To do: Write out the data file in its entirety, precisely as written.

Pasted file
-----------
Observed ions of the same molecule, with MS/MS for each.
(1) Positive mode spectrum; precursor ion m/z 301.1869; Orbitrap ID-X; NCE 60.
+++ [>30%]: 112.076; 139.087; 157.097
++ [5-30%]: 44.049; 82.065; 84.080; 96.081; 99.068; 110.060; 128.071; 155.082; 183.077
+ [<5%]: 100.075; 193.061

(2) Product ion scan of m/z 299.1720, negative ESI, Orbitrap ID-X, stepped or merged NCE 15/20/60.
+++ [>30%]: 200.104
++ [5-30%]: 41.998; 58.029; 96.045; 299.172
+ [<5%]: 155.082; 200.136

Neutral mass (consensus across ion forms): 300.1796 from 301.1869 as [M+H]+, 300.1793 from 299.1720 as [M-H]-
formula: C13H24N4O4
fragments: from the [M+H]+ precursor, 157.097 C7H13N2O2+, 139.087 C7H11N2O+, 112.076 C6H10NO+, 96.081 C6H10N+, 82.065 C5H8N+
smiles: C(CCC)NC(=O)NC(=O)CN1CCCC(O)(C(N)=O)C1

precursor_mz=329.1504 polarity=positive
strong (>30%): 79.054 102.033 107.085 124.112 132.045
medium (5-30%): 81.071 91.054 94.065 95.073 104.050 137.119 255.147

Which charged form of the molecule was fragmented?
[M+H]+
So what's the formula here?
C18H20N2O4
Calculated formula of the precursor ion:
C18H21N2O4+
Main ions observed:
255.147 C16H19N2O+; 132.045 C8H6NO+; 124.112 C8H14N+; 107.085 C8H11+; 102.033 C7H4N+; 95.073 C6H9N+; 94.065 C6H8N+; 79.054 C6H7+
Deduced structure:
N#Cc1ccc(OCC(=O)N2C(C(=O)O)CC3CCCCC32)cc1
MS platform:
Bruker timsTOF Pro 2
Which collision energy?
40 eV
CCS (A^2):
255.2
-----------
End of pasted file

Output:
Observed ions of the same molecule, with MS/MS for each.
(1) Positive mode spectrum; precursor ion m/z 301.1869; Orbitrap ID-X; NCE 60.
+++ [>30%]: 112.076; 139.087; 157.097
++ [5-30%]: 44.049; 82.065; 84.080; 96.081; 99.068; 110.060; 128.071; 155.082; 183.077
+ [<5%]: 100.075; 193.061

(2) Product ion scan of m/z 299.1720, negative ESI, Orbitrap ID-X, stepped or merged NCE 15/20/60.
+++ [>30%]: 200.104
++ [5-30%]: 41.998; 58.029; 96.045; 299.172
+ [<5%]: 155.082; 200.136

Neutral mass (consensus across ion forms): 300.1796 from 301.1869 as [M+H]+, 300.1793 from 299.1720 as [M-H]-
formula: C13H24N4O4
fragments: from the [M+H]+ precursor, 157.097 C7H13N2O2+, 139.087 C7H11N2O+, 112.076 C6H10NO+, 96.081 C6H10N+, 82.065 C5H8N+
smiles: C(CCC)NC(=O)NC(=O)CN1CCCC(O)(C(N)=O)C1

precursor_mz=329.1504 polarity=positive
strong (>30%): 79.054 102.033 107.085 124.112 132.045
medium (5-30%): 81.071 91.054 94.065 95.073 104.050 137.119 255.147

Which charged form of the molecule was fragmented?
[M+H]+
So what's the formula here?
C18H20N2O4
Calculated formula of the precursor ion:
C18H21N2O4+
Main ions observed:
255.147 C16H19N2O+; 132.045 C8H6NO+; 124.112 C8H14N+; 107.085 C8H11+; 102.033 C7H4N+; 95.073 C6H9N+; 94.065 C6H8N+; 79.054 C6H7+
Deduced structure:
N#Cc1ccc(OCC(=O)N2C(C(=O)O)CC3CCCCC32)cc1
MS platform:
Bruker timsTOF Pro 2
Which collision energy?
40 eV
CCS (A^2):
255.2